The probe agencies are not the only ones contributing to the inordinate delays in insolvency resolution processes. Regulators such as the Securities and Exchange Board of India (Sebi), Reserve Bank of India (RBI), and the Department of Telecommunications (DoT) too have made interventions in ongoing insolvency cases to claim superiority in payment under IBC.
Take for example, Sebi.
In 2015, the markets regulator asked HBN Dairies and Allied Limited to refund Rs 1,100 crore as it had collected money from investors without any regulatory approval. However, frustrated by delays in getting their refunds, a group of investors approached the NCLT, which admitted an insolvency case against the company.
The insolvency order meant a complete moratorium, including on sale of assets. This irked Sebi, which wanted to sell the assets of HBN Dairies to and pay back the money of investors. In 2019, the markets regulator moved the Supreme Court against an order by an NCLT bench, upheld by NCLAT, which said that IBC laws would reign over the rules laid down by the markets regulator. The case remains pending in the top court.
Among the latest are the objections raised by the RBI and the DoT in the insolvency process of Aircel Limited. The telco, which then had debt of more Rs 26,000 crore, had filed for bankruptcy in 2018. More than two years later, in June 2020, the NCLT approved a Rs 6,630 crore UV Asset Reconstruction Company plan.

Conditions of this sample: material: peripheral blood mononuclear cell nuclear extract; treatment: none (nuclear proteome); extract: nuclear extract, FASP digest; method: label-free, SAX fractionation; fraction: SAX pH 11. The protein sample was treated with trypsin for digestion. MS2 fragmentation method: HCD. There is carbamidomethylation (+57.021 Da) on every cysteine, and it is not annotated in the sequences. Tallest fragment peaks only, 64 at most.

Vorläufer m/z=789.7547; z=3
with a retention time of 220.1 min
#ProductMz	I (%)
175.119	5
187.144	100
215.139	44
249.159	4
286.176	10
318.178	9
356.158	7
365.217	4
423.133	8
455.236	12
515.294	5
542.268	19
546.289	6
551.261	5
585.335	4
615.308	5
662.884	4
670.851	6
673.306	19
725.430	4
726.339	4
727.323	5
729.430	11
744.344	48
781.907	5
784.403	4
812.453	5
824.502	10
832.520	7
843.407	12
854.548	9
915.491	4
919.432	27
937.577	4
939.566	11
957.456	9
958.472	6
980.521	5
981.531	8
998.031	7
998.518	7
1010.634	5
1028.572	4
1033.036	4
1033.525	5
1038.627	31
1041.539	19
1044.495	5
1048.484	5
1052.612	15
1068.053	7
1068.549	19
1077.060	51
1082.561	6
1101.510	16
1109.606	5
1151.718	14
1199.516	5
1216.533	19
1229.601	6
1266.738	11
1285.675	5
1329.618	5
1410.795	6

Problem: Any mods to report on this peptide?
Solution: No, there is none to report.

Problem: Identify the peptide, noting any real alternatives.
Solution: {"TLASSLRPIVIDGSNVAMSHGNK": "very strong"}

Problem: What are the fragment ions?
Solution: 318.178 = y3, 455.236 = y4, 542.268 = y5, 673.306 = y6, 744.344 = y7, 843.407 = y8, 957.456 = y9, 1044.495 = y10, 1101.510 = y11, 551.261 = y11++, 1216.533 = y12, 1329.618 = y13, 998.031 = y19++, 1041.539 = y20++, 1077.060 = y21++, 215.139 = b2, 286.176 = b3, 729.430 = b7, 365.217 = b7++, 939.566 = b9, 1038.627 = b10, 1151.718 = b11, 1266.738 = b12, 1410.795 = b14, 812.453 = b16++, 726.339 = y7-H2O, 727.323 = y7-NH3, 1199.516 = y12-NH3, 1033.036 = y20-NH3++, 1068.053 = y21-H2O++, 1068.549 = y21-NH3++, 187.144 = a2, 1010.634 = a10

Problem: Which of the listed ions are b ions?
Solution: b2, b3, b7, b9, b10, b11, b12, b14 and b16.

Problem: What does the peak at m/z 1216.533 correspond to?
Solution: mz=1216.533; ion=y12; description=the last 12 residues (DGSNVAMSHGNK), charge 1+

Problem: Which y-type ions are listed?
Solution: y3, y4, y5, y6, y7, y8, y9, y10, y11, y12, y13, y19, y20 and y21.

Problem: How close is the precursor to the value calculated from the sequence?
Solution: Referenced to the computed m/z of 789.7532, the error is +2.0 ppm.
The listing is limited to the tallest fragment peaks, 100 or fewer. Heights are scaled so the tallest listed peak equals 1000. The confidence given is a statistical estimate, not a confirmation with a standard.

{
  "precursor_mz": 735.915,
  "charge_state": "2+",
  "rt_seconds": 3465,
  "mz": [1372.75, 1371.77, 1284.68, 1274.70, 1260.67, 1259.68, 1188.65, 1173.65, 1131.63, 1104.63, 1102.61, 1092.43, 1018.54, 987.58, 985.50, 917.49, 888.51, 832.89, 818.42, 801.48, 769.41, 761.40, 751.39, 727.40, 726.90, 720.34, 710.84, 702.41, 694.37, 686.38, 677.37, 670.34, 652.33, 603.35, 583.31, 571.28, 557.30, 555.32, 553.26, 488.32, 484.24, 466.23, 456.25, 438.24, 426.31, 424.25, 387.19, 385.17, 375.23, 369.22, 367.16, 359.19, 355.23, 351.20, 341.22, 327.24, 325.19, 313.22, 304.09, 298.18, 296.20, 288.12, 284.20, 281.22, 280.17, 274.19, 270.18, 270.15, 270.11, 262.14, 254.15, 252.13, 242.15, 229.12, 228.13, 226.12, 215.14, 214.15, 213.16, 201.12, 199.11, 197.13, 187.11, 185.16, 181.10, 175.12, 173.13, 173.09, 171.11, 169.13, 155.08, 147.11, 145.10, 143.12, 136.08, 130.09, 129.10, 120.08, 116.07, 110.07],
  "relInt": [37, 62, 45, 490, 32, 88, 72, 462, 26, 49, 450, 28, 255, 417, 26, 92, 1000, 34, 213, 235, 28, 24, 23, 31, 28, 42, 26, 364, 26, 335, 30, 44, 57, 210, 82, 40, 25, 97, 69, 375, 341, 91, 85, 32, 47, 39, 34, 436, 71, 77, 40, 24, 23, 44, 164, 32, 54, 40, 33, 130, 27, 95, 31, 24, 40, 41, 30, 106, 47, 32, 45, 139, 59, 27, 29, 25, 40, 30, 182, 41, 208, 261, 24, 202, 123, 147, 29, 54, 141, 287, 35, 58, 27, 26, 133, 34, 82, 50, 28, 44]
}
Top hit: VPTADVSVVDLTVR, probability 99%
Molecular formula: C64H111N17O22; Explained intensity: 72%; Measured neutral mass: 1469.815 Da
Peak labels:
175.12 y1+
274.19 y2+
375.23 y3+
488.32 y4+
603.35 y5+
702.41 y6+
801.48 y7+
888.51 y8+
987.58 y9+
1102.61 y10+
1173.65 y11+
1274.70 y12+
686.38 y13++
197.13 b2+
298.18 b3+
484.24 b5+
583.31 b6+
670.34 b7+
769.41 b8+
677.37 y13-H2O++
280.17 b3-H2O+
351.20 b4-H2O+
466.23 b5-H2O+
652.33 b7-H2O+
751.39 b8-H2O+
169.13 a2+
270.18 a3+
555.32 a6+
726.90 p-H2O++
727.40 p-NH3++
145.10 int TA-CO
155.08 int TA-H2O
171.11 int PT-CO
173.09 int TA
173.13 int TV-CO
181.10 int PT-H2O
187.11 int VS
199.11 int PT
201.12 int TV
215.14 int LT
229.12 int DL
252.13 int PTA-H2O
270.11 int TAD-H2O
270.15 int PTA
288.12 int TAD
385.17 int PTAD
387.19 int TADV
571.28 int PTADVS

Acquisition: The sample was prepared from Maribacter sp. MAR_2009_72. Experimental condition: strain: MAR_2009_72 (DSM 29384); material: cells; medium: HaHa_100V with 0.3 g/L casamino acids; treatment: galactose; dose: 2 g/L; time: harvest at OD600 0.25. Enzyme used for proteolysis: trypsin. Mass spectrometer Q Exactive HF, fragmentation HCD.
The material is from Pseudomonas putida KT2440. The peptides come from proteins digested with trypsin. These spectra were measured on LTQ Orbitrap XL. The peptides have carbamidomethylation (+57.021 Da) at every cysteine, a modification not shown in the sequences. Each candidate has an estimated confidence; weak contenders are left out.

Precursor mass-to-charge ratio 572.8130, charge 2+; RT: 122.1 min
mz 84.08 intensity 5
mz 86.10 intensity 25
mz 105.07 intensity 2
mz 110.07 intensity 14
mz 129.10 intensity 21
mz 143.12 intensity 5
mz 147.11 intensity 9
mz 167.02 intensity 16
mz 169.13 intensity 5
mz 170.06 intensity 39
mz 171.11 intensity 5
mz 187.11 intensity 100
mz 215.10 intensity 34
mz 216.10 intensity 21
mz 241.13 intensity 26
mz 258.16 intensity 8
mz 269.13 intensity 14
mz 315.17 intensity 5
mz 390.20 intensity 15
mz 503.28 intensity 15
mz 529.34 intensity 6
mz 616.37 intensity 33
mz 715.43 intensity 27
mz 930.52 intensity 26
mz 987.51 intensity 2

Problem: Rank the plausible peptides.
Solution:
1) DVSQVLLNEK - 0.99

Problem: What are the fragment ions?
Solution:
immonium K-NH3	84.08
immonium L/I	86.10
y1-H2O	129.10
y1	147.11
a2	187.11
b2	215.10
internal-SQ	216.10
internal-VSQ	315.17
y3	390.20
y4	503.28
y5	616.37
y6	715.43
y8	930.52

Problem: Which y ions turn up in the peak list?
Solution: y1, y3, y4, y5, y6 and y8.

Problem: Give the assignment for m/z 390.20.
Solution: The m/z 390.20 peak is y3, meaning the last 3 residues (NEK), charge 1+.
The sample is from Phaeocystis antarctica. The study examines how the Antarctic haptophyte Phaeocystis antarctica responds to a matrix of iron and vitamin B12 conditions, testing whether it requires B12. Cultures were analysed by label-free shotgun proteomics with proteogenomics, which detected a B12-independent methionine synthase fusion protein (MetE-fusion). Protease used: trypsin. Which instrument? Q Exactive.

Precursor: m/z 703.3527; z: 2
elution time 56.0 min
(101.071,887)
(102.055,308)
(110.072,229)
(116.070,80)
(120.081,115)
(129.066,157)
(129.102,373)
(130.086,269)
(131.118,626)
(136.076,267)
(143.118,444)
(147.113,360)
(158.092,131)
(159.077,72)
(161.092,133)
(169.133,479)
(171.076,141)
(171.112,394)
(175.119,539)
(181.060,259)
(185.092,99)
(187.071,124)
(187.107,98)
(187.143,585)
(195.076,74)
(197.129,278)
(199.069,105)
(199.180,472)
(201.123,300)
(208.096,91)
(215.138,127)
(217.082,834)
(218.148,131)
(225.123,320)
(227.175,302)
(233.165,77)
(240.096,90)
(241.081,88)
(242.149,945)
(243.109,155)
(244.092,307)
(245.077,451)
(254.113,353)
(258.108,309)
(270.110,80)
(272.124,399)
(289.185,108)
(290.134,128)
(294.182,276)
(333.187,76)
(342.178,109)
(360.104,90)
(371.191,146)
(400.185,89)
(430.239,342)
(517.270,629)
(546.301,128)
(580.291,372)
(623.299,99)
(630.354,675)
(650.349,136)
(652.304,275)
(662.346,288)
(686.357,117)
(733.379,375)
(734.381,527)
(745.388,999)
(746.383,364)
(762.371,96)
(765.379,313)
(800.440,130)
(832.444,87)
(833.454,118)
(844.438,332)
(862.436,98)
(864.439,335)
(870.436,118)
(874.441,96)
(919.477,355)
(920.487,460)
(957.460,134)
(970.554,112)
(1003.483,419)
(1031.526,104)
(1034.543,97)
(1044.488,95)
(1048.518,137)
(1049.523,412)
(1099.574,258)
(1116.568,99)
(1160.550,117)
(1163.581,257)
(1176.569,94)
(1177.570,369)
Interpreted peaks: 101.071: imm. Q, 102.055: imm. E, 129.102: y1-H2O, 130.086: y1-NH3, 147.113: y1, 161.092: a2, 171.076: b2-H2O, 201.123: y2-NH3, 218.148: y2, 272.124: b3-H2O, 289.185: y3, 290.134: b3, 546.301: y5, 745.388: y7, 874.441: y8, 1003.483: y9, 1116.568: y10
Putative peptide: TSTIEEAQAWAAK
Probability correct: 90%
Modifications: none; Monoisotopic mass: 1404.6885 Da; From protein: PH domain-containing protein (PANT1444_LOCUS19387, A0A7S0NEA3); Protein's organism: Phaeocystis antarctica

However, both the RBI and DoT have objected to the resolution plan. While the banking sector regulator is reported to have rejected the plan as it did not adhere to guidelines laid down for asset reconstruction companies, the DoT has moved the NCLAT contending that Aircel’s IBC process could not sell the spectrum as it was only leased to the company.
A third issue that has stalled some insolvency processes leading to inordinate delays is the lack of clarity on offer documents and information provided to prospective bidders.
Consider the case of Liberty House. The UK-based company bid for Amtek Auto based on the documents and information it was provided by the resolution professional of the company. Although the plan was approved by the NCLT and the NCLAT, the company withdrew its bid at the last moment, alleging that the ground reality of factories and units of Amtek Auto was very different from what was presented to it on paper.
Liberty House is not alone. In the second round of bidding after it backed out, lenders to Amtek Auto approved US-based Deccan Value Investors’ (DVI’s) resolution plan. But unclear documents have once again blocked the resolution of Amtek Auto, which has a debt of more than Rs 12,700 crore.
DVI has now threatened to pull the plug on the resolution process unless the conditions of the plan, as told to it before the bidding process, were met. DVI’s contention is that it has a crucial land parcel, which was promised to it in the offer documents, is now being rescinded. “Unless the government or the apex court once and for all decides on these issues, these aspects will remain. No regulator or agency wants to be accused of lacking in compliance retrospectively,” an insolvency expert said.